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Welcome to Racked's Fitness Week: five days of workout coverage, so that you can start your New Year's resolutions off right.
There are more niche fitness options crowding New York City's blocks than there are Duane Reade stores (not confirmed, but probably true). We wanted to pick the brains of the people at the top of the regimes with cult-like followings to simply ask, "What's the big deal with your weird workout?"
First up is Brooklyn CrossFit co-owner and coach Carlos Vizcarra. Not only did Vizcarra and crew expand from their original Columbia Street location to an additional Williamsburg gym, but citywide, CrossFit boxes have nearly tripled in the last year.
After the jump, Vizcarra busts some myths, recommends proper footwear, and explains why mastering the sport isn't the point. If you want to give CrossFit a try, Brooklyn CrossFit offers free classes on the first and third Mondays of every months at 8pm in Williamsburg and 8:30pm at the Columbia Street gym.
How did you get into CrossFit?
Carlos Vizcarra: I was introduced to CrossFit through my cousin. He has been CrossFitting for about a year and I noticed the transformation in his physique. I tried it for the first time and was hooked.
I had played soccer competitively for many years and hadn't been involved in a competitive enviornment for so long. CrossFit is a workout that anybody can do, but also that brought that competitive spirit back to me.
And when was that, when did you start?
That was four years ago.
In the last year, there's been so much buzz about CrossFit, so many gyms opening up—why do you think it's caught on with such rapid fire?
A lot of our programming is evidenced-based—we're all about metrics. We record all of the workouts that we do. We have this huge whiteboard where all of the members write down how long the workout took them. We'll do the same workouts again over a certain amount of time so they're able to measure their progress. The proof is in the pudding. They see their results, like, "Oh, three months ago I was backsquatting 100 pounds, now I'm backsquatting 200 pounds."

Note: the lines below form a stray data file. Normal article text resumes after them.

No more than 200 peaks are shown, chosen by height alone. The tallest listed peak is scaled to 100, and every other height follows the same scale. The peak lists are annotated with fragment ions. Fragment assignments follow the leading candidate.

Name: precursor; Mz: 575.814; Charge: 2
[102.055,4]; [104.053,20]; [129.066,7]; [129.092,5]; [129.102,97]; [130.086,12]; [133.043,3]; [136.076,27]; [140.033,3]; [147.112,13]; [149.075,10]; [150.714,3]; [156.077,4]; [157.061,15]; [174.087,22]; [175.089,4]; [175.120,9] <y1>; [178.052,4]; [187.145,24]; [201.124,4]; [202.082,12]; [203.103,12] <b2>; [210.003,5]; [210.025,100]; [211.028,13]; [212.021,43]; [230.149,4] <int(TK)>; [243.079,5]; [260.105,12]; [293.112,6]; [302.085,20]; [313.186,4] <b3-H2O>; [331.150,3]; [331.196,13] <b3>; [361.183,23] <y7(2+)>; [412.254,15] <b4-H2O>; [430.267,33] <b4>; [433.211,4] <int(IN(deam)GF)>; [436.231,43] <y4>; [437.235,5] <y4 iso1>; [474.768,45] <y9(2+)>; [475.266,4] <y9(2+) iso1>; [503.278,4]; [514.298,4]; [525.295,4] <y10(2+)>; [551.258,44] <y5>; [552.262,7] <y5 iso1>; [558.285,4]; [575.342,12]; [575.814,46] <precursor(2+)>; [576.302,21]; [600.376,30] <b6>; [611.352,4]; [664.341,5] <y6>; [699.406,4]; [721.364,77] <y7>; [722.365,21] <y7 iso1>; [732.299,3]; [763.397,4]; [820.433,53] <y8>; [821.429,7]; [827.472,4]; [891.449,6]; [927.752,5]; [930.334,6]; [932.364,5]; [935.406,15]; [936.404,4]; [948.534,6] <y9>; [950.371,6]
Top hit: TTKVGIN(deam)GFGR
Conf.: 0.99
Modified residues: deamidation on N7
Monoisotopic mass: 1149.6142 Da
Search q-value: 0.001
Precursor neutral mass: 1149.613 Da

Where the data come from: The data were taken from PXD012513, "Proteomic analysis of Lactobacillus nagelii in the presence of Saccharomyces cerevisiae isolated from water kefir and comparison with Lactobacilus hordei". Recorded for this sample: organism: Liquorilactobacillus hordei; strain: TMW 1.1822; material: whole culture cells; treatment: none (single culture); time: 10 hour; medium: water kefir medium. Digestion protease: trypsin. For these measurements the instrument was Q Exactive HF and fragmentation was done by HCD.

It's also become more mainstream. You see more articles about the sport, and the CrossFit Games are televised on ESPN, which has brought a lot more interest to the sport. More CrossFits, more exposure, the involvement of ESPN, and Reebok as the official merchandising partner has helped the sport a lot.
It's a pretty unique workout, yet it doesn't seem to take much for people to be "sold" on CrossFit. Why do you think that is?
The results are undeniable. It's not competing against each other as much as it is than competing against yourself and at the same time helping each other. The workout doesn't finish when you finish, the workout finishes when the last person in the class finishes. That's where the community aspect comes in, and that is another major draw to CrossFit.
What are some of the biggest misconceptions you hear from either new students, or people who write off CrossFit without trying it?
They think this sport is for someone in phenomenal shape. Anybody can do it. My grandmother can do it. Everyone just does it at a different ability—everything we do is scalable. We never change our programming. Our programming is the same for everybody, but everybody is doing it at their own level.
Is there a certain body type that's better suited to CrossFit?
No, not at all. It's amazing when you see some of the elite athletes of this sport. One gentleman, Chris Spealler, I think he's like 5'6" and he weighs like 160 pounds and he's doing just as much weight as someone who's 6'2" and weighs 220 pounds.
Same thing with the women—Camille LeBlanc is 5'2", she weighs 130 pounds and she deadlifts 300 pounds. That's what's great about it—anybody can do it and it doesn't depend on your physique at all if you work hard.
How long does it take for a new student to "get it?"
It can take awhile. Anyone that comes into our program has to do a month of foundations. After that, they join the regular group classes. You get the gist of it within the first thee months but really it takes awhile to learn some of the more technical stuff, like Olympic weightlifting. That's one of the great challenges of the sport, you want to keep improving.
For a new student who's looking to get in shape, but doesn't have their mind committed to competing, how many days per week would you suggest?
Three to four times per week.
Are there any workouts that make a good complement to CrossFit?
Although we work on flexibility, agility, and balance while incorporating strength, endurance, stamina, a good complement would be yoga to work on that flexibility component.
Lastly, what do you wear to CrossFit?
[Laughs] Any type of workout clothes are fine. We do a lot of squatting, so we do recommend a flat shoe like a Converse. Nothing with a big heel [like a running shoe], because it throws your balance off.
· All Fitness Week 2014 Posts [Racked NY]
· Brooklyn CrossFit [Official Site]
· Why is CrossFit So Popular Right Now? [Racked]
· Columbia Street CrossFit Expanding to Williamsburg [Racked NY]